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GateHouse New England cuts

Discussion in 'Journalism topics only' started by Moderator1, Sep 1, 2007.

  1. Moderator1

    Moderator1 Moderator Staff Member

    From The Pipeline:

    I am hearing from several editors in the GateHouse New England chain that there is a month-long freeze-out on stringer usage in September. Because many of GHNE's weekly sports editors cover four or five schools, it's imperative that stringers are used on regular beat coverage such as high school football. Basically, these guys have to write every lick of copy they put in the section now, unless they turn to high school kids. At one point, these same editors were turning to stringers for at least two stories per paper.

    I heard this is "company-wide," although I don't know if that extends to GateHouse's suburban Boston dailies or GateHouse's non-New England properties.

    If indeed their dailies also have a stringer ban ongoing, that means they won't be able to cover anything with any sort of regularity, since staff levels already are atrociously low.

    This negatively impacts a lot of people, staff and freelance, since GateHouse heavily relies on stringer usage for a number of its pubs, and it comes on the verge of the Boston Herald and GateHouse terminating their content sharing agreement. The Herald and GateHouse's weeklies used to lean on each other to fill in gaps, especially during the fall sports season.
  2. wickedwritah

    wickedwritah Guest

    If that is true, that sucks. There are some once-very-awesome papers already bleeding from unfilled staff positions, and now they can't use stringers?
  3. chester

    chester Member

    They're doing it to their Ohio papers as well. Talk about a company which bit of WAY more than it can chew.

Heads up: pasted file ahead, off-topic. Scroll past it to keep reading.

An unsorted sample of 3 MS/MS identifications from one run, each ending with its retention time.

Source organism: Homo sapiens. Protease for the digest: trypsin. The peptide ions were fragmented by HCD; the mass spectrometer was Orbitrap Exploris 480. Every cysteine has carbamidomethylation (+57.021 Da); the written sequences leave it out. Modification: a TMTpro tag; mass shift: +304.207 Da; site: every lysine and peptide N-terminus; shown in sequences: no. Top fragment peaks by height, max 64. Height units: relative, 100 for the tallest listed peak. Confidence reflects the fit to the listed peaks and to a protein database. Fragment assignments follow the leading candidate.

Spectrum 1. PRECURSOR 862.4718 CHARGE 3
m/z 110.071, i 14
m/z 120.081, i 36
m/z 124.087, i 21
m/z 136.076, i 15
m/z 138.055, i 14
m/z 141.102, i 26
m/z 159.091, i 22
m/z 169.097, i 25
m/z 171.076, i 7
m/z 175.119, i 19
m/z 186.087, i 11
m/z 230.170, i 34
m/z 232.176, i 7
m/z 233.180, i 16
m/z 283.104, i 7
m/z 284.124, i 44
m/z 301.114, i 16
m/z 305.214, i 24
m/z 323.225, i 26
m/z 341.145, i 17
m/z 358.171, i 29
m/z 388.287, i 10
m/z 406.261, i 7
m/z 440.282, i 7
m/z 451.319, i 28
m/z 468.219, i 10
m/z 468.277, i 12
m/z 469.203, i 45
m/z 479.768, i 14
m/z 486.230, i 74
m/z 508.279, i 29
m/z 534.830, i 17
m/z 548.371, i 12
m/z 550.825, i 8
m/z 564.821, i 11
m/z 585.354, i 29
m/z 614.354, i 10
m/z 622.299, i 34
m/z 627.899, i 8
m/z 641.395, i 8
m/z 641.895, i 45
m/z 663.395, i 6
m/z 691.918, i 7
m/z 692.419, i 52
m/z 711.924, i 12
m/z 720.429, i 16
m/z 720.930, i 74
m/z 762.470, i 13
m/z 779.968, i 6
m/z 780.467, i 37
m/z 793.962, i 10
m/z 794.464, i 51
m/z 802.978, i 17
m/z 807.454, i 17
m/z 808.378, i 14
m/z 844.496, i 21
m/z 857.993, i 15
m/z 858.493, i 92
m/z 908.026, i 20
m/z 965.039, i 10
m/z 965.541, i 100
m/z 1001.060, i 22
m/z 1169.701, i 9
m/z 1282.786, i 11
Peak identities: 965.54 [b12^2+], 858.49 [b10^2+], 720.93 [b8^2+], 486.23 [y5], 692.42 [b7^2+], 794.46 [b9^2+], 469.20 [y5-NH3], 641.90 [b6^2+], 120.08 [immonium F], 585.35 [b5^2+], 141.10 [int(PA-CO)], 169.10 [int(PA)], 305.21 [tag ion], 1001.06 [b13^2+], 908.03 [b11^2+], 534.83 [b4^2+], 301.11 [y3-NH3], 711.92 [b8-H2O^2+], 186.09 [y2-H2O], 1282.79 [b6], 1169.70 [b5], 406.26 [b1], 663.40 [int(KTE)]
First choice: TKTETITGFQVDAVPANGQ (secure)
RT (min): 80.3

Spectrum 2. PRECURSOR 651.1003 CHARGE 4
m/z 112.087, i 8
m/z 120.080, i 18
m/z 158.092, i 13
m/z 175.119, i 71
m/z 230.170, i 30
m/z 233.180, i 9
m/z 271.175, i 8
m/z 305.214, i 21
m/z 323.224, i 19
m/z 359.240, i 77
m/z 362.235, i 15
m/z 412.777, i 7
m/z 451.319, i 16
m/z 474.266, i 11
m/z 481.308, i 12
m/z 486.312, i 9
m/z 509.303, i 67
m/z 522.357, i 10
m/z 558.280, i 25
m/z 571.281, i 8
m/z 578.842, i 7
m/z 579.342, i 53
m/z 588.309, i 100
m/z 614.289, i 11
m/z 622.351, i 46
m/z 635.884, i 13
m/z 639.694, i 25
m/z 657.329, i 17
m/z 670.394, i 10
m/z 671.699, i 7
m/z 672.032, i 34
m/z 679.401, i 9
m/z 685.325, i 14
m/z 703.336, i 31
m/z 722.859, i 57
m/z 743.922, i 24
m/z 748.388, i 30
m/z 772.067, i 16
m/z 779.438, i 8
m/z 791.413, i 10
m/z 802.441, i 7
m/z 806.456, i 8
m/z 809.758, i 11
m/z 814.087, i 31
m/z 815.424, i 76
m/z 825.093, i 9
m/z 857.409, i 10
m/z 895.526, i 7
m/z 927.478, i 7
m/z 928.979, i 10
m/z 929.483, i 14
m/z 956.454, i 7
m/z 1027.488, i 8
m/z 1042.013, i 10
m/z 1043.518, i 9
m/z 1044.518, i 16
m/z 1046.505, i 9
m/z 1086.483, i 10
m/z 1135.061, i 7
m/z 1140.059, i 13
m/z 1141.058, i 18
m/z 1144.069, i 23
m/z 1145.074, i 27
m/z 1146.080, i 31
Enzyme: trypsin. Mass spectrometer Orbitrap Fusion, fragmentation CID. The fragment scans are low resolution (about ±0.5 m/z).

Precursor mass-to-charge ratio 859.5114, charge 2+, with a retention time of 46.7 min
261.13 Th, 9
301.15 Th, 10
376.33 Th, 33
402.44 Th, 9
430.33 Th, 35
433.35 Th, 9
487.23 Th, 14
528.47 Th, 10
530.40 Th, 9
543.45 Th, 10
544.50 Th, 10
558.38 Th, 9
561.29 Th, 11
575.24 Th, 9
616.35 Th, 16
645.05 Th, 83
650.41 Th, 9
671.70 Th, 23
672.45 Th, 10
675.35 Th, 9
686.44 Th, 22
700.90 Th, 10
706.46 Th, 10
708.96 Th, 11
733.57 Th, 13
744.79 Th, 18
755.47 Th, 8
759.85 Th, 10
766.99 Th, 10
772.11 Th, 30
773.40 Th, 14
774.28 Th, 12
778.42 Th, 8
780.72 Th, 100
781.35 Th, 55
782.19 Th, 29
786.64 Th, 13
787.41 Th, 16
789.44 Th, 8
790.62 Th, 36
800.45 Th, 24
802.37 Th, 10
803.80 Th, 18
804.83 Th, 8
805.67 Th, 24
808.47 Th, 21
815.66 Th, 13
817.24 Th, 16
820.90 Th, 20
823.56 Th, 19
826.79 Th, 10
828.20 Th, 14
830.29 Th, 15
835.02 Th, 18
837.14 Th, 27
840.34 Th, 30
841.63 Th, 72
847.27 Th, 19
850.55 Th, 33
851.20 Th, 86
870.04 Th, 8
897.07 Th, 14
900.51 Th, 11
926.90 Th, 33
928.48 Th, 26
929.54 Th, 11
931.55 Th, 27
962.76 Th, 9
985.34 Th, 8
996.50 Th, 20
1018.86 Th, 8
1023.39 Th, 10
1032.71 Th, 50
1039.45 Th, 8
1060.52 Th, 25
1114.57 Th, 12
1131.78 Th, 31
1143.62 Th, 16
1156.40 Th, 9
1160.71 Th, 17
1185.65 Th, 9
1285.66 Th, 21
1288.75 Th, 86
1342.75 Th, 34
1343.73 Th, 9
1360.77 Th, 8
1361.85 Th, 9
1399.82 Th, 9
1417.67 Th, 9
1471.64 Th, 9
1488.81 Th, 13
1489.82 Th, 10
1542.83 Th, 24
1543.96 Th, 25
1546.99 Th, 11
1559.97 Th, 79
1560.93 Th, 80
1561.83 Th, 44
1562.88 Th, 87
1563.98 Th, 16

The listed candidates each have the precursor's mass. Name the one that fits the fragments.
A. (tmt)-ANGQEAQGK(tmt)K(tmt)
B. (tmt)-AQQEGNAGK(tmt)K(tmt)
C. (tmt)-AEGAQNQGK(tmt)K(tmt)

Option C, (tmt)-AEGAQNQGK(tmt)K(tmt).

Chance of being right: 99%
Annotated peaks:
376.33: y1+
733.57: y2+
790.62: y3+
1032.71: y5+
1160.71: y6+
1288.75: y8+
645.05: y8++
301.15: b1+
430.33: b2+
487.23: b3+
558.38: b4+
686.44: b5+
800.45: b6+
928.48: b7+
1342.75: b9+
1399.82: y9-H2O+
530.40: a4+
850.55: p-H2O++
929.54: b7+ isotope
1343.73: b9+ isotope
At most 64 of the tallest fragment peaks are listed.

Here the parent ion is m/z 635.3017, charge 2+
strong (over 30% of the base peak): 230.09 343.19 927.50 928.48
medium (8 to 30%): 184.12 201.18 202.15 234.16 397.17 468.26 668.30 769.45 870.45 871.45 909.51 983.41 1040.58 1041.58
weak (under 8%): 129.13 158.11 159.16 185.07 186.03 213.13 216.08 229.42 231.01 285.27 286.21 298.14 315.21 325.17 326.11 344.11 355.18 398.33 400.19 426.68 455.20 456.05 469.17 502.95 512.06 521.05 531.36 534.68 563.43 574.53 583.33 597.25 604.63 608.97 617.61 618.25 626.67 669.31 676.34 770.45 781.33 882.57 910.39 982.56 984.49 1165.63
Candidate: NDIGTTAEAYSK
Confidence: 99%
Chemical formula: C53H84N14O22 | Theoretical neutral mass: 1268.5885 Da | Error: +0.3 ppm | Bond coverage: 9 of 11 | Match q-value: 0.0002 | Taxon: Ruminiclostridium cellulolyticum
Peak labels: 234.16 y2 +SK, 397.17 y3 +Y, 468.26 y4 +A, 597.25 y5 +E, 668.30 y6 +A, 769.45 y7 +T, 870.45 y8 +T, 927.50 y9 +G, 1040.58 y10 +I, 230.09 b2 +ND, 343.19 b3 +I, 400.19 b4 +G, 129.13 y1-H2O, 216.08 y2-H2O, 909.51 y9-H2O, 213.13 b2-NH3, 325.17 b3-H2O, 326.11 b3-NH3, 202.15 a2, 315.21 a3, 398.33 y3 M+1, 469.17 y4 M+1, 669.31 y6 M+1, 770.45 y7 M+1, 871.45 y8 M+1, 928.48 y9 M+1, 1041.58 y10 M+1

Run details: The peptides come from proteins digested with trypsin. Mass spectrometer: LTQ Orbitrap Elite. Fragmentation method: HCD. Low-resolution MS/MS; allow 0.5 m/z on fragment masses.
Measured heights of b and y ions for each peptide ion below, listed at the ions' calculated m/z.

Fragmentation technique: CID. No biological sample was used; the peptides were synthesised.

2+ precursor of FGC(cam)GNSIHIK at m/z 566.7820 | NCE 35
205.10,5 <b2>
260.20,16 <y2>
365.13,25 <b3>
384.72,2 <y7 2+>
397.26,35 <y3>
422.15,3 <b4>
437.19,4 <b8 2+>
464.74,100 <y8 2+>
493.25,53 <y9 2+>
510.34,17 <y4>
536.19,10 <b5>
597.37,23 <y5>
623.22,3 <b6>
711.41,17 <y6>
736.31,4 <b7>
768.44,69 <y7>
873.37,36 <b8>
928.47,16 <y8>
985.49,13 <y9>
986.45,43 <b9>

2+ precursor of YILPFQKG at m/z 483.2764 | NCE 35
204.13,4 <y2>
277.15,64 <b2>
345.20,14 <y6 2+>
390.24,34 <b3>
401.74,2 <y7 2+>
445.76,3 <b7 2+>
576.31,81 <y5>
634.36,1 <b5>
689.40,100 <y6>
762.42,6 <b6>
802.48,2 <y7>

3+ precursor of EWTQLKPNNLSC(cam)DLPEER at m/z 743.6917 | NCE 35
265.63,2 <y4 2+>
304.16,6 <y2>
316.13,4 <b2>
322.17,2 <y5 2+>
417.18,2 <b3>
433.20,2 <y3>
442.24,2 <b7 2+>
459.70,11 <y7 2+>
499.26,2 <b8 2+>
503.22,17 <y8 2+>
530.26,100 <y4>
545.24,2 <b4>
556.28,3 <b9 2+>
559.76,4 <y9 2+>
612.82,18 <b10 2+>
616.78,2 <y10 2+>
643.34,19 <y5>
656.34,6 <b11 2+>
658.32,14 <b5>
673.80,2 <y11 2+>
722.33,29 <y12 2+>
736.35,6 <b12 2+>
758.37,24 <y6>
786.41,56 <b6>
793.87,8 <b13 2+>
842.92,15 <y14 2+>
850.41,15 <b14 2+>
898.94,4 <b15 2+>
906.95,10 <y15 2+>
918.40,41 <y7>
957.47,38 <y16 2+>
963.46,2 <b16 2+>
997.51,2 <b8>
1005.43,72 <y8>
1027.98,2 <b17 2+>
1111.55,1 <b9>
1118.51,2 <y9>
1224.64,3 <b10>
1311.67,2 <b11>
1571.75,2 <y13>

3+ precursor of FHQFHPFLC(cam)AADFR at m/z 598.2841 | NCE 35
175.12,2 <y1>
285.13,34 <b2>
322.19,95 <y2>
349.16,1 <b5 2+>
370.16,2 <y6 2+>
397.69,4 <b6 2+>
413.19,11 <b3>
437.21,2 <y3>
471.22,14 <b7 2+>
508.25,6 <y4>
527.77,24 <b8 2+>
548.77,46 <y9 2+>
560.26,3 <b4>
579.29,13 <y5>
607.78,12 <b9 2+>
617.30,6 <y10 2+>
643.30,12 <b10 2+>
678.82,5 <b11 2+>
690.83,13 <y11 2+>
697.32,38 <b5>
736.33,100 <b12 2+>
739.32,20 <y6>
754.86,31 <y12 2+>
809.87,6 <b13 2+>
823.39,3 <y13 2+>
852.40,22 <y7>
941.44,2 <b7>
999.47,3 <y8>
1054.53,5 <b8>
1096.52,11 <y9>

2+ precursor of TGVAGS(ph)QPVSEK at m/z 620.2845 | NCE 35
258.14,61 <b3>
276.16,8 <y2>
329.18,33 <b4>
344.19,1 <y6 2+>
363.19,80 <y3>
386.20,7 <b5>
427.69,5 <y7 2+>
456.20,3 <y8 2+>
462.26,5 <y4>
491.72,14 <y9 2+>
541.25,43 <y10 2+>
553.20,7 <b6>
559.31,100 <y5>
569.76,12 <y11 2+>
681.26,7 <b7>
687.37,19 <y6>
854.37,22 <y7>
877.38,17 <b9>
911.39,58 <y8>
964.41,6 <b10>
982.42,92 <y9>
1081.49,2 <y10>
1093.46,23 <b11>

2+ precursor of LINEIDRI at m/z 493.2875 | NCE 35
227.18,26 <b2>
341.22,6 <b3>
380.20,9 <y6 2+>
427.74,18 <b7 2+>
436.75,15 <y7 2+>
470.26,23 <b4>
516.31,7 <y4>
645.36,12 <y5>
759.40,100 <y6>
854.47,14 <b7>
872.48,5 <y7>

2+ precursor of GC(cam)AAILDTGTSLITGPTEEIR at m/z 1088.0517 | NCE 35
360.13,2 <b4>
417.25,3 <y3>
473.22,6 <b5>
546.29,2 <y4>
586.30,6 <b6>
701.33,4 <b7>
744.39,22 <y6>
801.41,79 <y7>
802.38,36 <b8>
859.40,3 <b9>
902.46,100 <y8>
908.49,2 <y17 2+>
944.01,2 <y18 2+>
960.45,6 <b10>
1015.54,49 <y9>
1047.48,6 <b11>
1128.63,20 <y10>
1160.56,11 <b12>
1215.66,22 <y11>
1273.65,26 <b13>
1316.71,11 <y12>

4. Michael_ Gee

    Michael_ Gee Well-Known Member

    Dear Moddy: As a Bostonian, I say, Yikes! My town is covered by a Gatehouse weekly, but as far as I know, Lexington sports is covered by a staffer. Guess I'll find out.
    As a would to be a newspaper person again, I weep. Here is what newspaper owners say they want, information on which they have a monopoly, and they're cutting it out to save maybe $250-500 bucks a week for 12 weeks a year? There IS no place else to find stuff out about Lexington cross-country than the Minuteman. Why doesn't Gatehouse cut to the chase, just assume it has a local advertising monopoly, and drop all editorial content from its papers? That appears to be the business plan.
  5. wickedwritah

    wickedwritah Guest

    Lexington paper still has an SE; what it means (provided it's true) is that he hits one football game a week for one paper, and his other papers rely on phoners. Not the way to cover high school football, in my book.
  6. Tom Petty

    Tom Petty Guest

    look at gatehouse ownership and their history. these kind of tactics shouldn't be all that surprising.
  7. The Q Man

    The Q Man Member

    The same is true at GateHouse Illinois. We've been told to cut our expenditures by 10% for the month and we've also been told that our part-timers futures are shaky as well.
  8. wickedwritah

    wickedwritah Guest

    No, Liberty personified suckage. Problem now is that they own some formerly big-boy dailies in the Boston area, and there's already pissing matches going on, from what very little I've heard, between the staffs.

    Now this shit happens.
  9. Tom Petty

    Tom Petty Guest

    gatehouse has a long track history, my friend.
  10. Mystery_Meat

    Mystery_Meat Guest

    At some point, publishers are going to come to the conclusion that reader submissions is the easiest and cheapest way to cover high school and recreational/community sports.

    Then the shit hits the fan like tubgirl at a pep rally.
  11. Tom Petty

    Tom Petty Guest

    your publisher and my publisher would meet over lunch in an effort to find a way to qualify tubgirl as a friday night stringer for both papers. then both would write the one lunch off on their expense accounts.
  12. Mystery_Meat

    Mystery_Meat Guest

    If they could eat while talking about tubgirl, they deserve a free lunch.

    To be fair, my publisher, from what I know, doesn't feel this way, and I work at a cluster of non-dailies. But I can see that day coming across the industry. Think about it: the whiniest parents get their stories in without that irritating objectivity getting in the way, the paper doesn't have to pay anyone, and if anyone complains, then just send your own photo/story! Everyone wins! Except for, you know, the professionals that used to fill that section, but they're expendable anyway (as opposed to the poster expednable).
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